This week brought more snow and rough travel conditions, but that doesn’t mean there weren’t good things! Read four of our favorite stories happening around the world!

Cashier Brightens Customer’s Days: Kelley Clark has made the most of her job at Taco Bell. Instead of begrudging the position, Clark has made it her mission to make the days’ of her customers. For the last month, Clark has been writing inspirational messages of the back of her customer’s receipts. One read, “Learn from yesterday, live for today, hope for tomorrow. The important thing is to not stop questioning,” a quote from Albert Einstein. Her customers have taken notice and are now calling on corporate to reward her efforts. For Clark, however, it is not about being recognized. She simply loves people and wants to be a good role model for her son, “I may just work at a fast food place, but you have to take pride in what you do. Especially with how hard today’s times are, it’s nice to put a smile on someone’s face.”

Officer Has Saved Over 200 People: Guardian of the Golden Gate Bridge–that is what people have dubbed Kevin Briggs, a police officer in San Francisco. During his time as a California Highway Patrol Officer, Briggs has saved over 200 people from committing suicide. When he was first stationed on the bridge in 1994, Briggs was not trained in handling people experiencing a mental health crisis. Through experience, though, he learned the techniques that were most effective. After each successful encounter, Briggs would ask what part of the conversation made them reconsider jumping. In 2005, Briggs had what was perhaps his most memorable experience. Through a 92-minute conversation, he saved Kevin Berthia, a 22-year old father of a premature infant daughter. Overwhelmed by medical bills and the responsibility of raising his daughter, Berthia was ready to jump. Briggs saw his distress and began a simple conversation, a conversation that would save Berthia’s life. Now, Briggs is retired, but he continues to save lives through his work with suicide prevention and mental health awareness. He hopes that his legacy will encourage people to take depression more seriously.

Community Learns Sign Language for Deaf Neighbor: Hearing impairment can create challenges in communication, but for one Massachusetts town, this barrier is bringing the community together. This story started with energetic two-year-old Samantha Savitz. Though she is deaf, Savitz is very outgoing and determined to befriend everyone she meets. When she began chatting with her neighbors, they were heartbroken that they could not respond because they did not know sign language. So, they decided to learn. The community came together and hired an instructor so they could learn sign language to talk to Samantha! Her parents expressed gratitude towards the neighbors and said there are no words to express how thankful they are that their neighborhood cares so much about their daughter.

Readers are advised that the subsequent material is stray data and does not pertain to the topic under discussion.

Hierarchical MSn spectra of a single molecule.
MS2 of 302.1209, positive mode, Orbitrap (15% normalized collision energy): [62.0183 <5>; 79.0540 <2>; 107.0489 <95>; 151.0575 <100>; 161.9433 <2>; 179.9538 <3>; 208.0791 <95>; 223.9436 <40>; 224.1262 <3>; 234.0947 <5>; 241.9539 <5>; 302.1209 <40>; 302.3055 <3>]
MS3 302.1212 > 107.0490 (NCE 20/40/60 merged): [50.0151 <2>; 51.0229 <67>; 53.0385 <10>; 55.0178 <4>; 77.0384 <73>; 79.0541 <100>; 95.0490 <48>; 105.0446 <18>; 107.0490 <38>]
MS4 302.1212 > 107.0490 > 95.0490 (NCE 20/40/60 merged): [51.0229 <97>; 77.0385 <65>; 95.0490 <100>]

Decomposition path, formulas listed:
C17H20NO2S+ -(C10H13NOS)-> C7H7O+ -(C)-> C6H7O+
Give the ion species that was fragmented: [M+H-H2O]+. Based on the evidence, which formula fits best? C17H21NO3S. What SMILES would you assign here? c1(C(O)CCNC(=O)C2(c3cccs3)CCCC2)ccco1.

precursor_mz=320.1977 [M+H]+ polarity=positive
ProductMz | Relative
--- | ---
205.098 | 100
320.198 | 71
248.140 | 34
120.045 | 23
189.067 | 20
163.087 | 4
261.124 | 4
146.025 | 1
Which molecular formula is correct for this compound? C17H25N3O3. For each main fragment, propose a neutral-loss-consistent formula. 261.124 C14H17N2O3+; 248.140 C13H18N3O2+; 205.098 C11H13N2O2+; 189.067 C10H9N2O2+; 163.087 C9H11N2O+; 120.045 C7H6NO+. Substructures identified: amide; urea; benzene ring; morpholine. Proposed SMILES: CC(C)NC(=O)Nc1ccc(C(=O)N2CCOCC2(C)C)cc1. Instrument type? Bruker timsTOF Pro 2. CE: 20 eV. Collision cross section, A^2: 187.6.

Officers Warm Mom’s Heart with Treatment of Son Diagnosed with Autism: Ellen Hughes was nervous when she brought her son to the hospital. He was having an adverse violent reaction to his medication, and she was uncertain on how security would react. Described as gentle, Walker Hughes’ medication was having the opposite effect on him. When he became violent with his parents, they were encouraged to bring him to the hospital. While they were able to get him there, Walker bit his mom’s hand when they were walking in, causing her to yell in pain. Immediately, they were surrounded by security. Walker has been treated unkindly in the past, and his mom was concerned the officers would mistreat him. To her surprise, they did just the opposite. Walker spent two hours being treated, and through the duration, the officers comforted him. They sang songs, played games, and encouraged him the entire time. Sgt. Keith Miller, who also has a son diagnosed with autism, led the efforts. Given his experience, Sgt. Miller has trained his staff on ways to handle patients diagnosed with autism. He says he hopes similar training will be implemented in hospitals worldwide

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